Navigating the Beach with a Disability

Navigating the Beach with a Disability

July 30, 2018 12:00 pm Published by

During summer, the beach beckons for sunbathers and swimmers alike to convene and enjoy the beautiful weather. Navigating the beach can be a challenge for individuals with disabilities, as sand is not an ideal surface for a normal wheelchair or other mobility device such as canes, crutches, or walkers. There are, however, options tailored specifically for the beach and water. Let’s take a look at how these options can help to make beaches more accessible for individuals with disabilities:

Beach Wheelchairs

If your ability to walk isn’t what it used to be, and you miss spending time at the beach, there are now special wheelchairs designed to roll across sand with ease. They differ from your typical wheelchair in that they have large, bulbous tires that make rolling across a sandy landscape possible. One thing to keep in mind is that spinal cord injuries can prohibit the body’s ability to sweat (read more about beating the heat here). One way around this is to clip an umbrella with UV protection in the fabric to the wheelchair and adjusting as the sun moves across the sky throughout the day. These ingenious inventions are fairly expensive, ranging from just under $1000 to well over $3000! If you can’t afford one, but still want to enjoy the beach, many beaches allow you to rent out a beach wheelchair by the hour or for the whole day. Moreover, some beaches even have a special ramp leading into the water so you can cool off. What a great idea!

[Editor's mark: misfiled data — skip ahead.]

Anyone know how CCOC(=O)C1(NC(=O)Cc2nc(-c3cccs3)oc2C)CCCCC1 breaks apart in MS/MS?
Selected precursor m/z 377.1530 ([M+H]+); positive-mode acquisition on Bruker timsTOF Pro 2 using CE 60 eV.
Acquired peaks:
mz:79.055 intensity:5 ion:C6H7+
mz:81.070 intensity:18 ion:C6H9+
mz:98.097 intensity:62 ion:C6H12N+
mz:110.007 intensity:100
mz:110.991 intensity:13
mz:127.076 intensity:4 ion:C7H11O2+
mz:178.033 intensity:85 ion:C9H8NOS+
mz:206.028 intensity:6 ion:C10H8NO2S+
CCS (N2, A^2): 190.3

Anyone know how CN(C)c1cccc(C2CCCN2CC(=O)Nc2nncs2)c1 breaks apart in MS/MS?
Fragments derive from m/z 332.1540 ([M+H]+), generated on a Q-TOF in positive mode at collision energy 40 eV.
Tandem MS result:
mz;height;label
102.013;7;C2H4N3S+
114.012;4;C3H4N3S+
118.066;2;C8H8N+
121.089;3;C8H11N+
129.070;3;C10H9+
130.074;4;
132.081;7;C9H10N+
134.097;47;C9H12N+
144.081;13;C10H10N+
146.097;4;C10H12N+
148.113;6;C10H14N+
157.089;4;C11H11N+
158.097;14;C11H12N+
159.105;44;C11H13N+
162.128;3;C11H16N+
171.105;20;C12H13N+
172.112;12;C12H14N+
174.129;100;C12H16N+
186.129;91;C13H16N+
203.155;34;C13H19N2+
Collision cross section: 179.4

Other Mobility Devices

If you are mobile, but require the aid of a cane, a walker, or crutches, the beach can still present problems with your ability to use your mobility device effectively. Luckily for you, though, there are attachments you can put on the tips of these devices to make walking on the beach a lot less challenging. Their circular shape dispenses the weight – much like snow shoes. No longer will the tip dig into the sand and get stuck. They also have holes to drain sand and water, further preventing them from getting stuck. Best of all, they’re affordable, listed on Amazon starting at just under $30.

 

Probably the biggest aspect of independent living is to be able to navigate one’s world with the same ease as that of a non-disabled person. That’s where mobility devices, like wheelchairs, come in. However, some terrains still present difficulties. We thank engineers and creative designers for solving these persistent issues. For all your disability and independent living needs, contact ILCNSCA by phone at 978-741-0077, or visit our website at https://ilcnsca.org/.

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This post was written by Sperling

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